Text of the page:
Israel's national intelligence agency Mossad bought 100,000 coronavirus testing kits but the country's health ministry has said they are not the right type.
"Unfortunately, what we just received is not exactly what we needed," the ministry's deputy director-general said in comments quoted by Haaretz.
Mossad responded by saying "we will ascertain the needs through the health ministry".
The tests are missing a vital patented liquid in which the testing swabs are put before they are screened for COVID-19, spokesperson Magon David Adom told The Jerusalem Post.
Without the patented liquid, the tests can not be administered.
Adom said Prime Minister Benjamin Netanyahu is "using his connections around the world now" to try to obtain the needed liquid by the end of the week.
Mossad's mission to obtain more coronavirus tests was reported earlier this week by Israeli media. Ynet reported that the intelligence agency had managed to procure the tests from two countries.
The Jerusalem Post reported that Mossad had obtained the tests with consent.
"I want to thank the security forces of the State of Israel," Health Ministry Director-General Moshe Bar Siman Tov shortly after Mossad had obtained the tests.
Israel's health ministry is looking to increase the daily number of tests administered across Israel.
Israel has 529 confirmed cases of COVID-19, Haaretz reported, with another 44 in the occupied Palestinian territories and tens of thousands in self-isolation. Roughly a quarter of the new cases were detected in the last 24 hours.
Controversial emergency measures
With the Israeli government enacting a series of emergency measures to stem the spread of the new coronavirus, Prime Minister Netanyahu is facing growing accusations that he is exploiting the crisis to entrench himself in power and undermining the country's democratic foundations.
Amid a wave of sweeping restrictions that have put Israel in near shutdown mode, Netanyahu has managed to postpone his own pending criminal trial, authorise unprecedented electronic surveillance of Israeli citizens and block parliament from pressing ahead with legislation aimed at pushing him from office.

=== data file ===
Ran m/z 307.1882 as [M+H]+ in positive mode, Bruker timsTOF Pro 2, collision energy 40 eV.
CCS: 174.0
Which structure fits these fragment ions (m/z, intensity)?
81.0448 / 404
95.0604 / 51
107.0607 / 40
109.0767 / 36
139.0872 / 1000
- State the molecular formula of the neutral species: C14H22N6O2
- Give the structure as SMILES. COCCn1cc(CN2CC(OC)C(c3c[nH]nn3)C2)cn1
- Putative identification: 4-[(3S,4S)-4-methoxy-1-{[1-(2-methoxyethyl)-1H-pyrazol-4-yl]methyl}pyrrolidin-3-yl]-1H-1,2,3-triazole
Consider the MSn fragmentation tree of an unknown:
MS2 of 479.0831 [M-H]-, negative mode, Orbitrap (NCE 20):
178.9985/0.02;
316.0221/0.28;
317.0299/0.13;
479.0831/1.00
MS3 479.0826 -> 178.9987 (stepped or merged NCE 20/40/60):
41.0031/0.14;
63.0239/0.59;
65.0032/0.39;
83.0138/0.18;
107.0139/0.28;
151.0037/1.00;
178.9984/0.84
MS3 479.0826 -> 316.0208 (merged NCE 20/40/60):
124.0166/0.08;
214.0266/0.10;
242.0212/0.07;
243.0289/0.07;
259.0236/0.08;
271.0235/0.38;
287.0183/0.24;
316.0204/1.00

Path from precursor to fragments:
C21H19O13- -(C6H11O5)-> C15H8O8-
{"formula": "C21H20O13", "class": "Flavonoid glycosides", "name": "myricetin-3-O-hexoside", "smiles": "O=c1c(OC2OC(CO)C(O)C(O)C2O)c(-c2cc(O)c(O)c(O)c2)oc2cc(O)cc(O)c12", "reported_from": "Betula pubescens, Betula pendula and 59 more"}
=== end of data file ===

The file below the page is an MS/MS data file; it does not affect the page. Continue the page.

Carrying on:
The moves, on the heels of the country's third inconclusive election in less than a year and under the shadow of Netanyahu's corruption indictment, sparked leading opposition figure Yair Lapid to tell Israeli citizens that they "no longer live in a democracy."
Amid growing anger toward Netanyahu, police on Thursday blocked two convoys of cars from reaching the Knesset, or parliament, where activists planned to protest against the government moves.
Most controversially, the Israeli government instructed the shadowy Shin Bet internal security service to start deploying the agency's phone surveillance technology to help curb the spread of the new coronavirus in Israel by tracking the moves of the infected.
On Wednesday Israel also barred entry to foreign nationals unless they have residency in the Jewish state.
"It has been decided that from today, foreign nationals who are not citizens of Israel and who do not hold Israeli citizenship or residency will not be allowed entry into Israel," a foreign ministry statement said.
The measure came into effect "immediately," it added.
It has banned non-essential movement and ordered the closure of all leisure and entertainment venues.
Earlier on Wednesday, Israel closed off Palestinian-administered areas of the occupied West Bank, a decision made in coordination with the Palestinian government, based in Ramallah.
The border crossing with the Gaza Strip, controlled by the Islamist group Hamas, is also closed.
This article has been adapted from its original source.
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